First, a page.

Interagency partners recount lessons learned during attack exercise

On Sept. 23, Grand County law enforcement and emergency response agencies, along with Middle Park Health, Middle Park High School and other community stakeholders, awaited an emergency in the making.

It was simulated, but that doesn’t matter. These partners were part of a community-wide effort to gauge, and improve, Grand County’s reaction to a possible disaster. The exercise last Friday took place at Middle Park High School. It involved a pretend active shooter and simulated explosive attack both of which created a “hazmat scenario,” said Grand County Sheriff Brett Schroetlin.

There were role players acting as victims inside the school. Some were transported to the Middle Park Health emergency room. Schroetlin said he helped organize the multi-agency training with Granby Police Chief Dave Shaffer. It came to Grand County through the National Center for Biomedical Research and Training at Louisiana State University.

Schroetlin declined to offer too many details about the event, due to the sensitivity of operational and tactical law enforcement practices. But he described how the training unfolded in three phases: a classroom session, the practice incident and what he called after-action review.

“You need the training, which supports the mission cooperation and collaboration, and then (you need to be able to) test your skills as best you can in a real-world scenario, and then the third part was the review,” said Schroetlin. “What worked well, what didn’t work well, and where we can improve. That’s the constant quality assurance we all strive for.”

Todd Short, one of lead instructors for the research group, said the group conducts a myriad of different courses on different topics. One of them is specific to integrating the response of communities so that they are prepared to respond during emergencies.

“This course is called an integrated response course, and the whole premise is to get different agencies, different disciplines, both first responder, sworn status and civilian personnel,” he said. “(It trains them in) the ability to come together, share ideas and discuss operational paradigms, so that if an emergency were ever to occur, people would know where to go, what to do when they got there and what defined roles (would be).”

Brad White, the chief of Grand County Fire Protection District #1, participated in the event with his agency, and said the “incidents within the larger incident” included a vegetation fire, two active shooters in a hostage situation, a mass casualty incident, a number of improvised explosive devices and a hazardous materials issue.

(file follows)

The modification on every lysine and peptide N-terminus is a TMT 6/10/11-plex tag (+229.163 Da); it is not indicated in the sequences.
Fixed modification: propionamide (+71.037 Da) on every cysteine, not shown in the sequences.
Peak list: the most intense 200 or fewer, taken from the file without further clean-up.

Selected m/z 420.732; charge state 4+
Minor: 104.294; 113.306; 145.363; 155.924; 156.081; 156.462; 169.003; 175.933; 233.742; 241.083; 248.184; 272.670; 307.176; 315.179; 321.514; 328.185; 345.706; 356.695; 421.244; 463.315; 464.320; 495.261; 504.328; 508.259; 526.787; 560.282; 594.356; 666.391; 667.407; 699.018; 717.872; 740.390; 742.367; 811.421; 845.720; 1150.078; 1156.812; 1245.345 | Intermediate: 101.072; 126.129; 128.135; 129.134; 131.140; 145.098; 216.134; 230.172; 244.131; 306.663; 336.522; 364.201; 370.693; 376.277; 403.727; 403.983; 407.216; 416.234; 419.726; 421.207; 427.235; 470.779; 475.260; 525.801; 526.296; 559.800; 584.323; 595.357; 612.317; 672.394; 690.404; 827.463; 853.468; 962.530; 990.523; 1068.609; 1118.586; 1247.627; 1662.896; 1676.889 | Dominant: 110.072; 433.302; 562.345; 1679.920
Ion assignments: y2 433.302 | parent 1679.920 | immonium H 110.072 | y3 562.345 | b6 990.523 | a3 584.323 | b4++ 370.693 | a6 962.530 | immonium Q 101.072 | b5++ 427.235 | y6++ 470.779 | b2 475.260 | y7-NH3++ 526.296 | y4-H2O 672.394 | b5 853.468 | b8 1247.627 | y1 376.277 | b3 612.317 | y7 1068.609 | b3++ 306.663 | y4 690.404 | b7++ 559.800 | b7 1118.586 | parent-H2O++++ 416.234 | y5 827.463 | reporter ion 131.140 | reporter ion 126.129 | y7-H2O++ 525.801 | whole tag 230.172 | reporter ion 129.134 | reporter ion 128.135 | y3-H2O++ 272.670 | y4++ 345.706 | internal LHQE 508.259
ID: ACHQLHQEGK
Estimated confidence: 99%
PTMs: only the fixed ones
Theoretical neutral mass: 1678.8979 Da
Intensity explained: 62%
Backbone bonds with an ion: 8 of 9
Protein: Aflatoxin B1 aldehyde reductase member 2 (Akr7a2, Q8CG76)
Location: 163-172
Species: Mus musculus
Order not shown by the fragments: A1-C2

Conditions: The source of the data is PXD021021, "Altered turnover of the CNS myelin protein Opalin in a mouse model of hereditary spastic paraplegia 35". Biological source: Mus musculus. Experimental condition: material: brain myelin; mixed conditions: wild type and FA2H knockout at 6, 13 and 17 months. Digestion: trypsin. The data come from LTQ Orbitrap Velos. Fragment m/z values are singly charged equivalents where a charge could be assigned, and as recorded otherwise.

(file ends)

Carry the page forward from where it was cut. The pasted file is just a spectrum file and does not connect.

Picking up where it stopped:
Responders worked issues in the field and support staff from the town, school district, hospital district, county, fire district and emergency management operated an emergency operations center, said White.

The group went to great lengths to make things as realistic as possible, he added. This included involving role players who were dressed up with wounds and were well-prepped to act.

“The radio traffic quickly reached the magnitudes we see in large incidents, and I think both responders in the field and staff at the (emergency operations center) easily fell into the mindset of a real incident, including some of the stress and the minds,” White said.

He also reiterated what Schroetlin identified as one of his main takeaways from the incident. It was that Grand County agencies need to work together instead of staying in their respective response areas, something he says they do on an everyday basis.

“The number one thing is that your leadership has to believe in (collaboration),” White said. He noted Grand County’s collaboration was an area it scored particularly well on in the training.

Addressing what county agencies need to work on, White cited communication plans, especially when it comes to bringing in responders from outside Grand County.

“Bringing in a state hazmat team is easy enough to integrate on a simple incident, but as we look at our more complex incidents, we quickly run out of bandwidth to accommodate all the communication nuances,” he said. “… I think we’re starting to see larger events frequently enough that we need a better plan. It’s difficult for us to stand up a full (emergency operations center) early in an incident, and we probably need to look for some volunteers outside of the normal response groups and government organizations that are willing to get some training and show up and help when things are going bad.”

Ultimately White, Schroetlin and East Grand Fire Chief Todd Holzwarth all agreed that following the exercise, Grand County is safer.

“Whenever we can train together and get to know each other, we are more effective and better serve the public,” said Holzwarth, “no matter what the incident is.”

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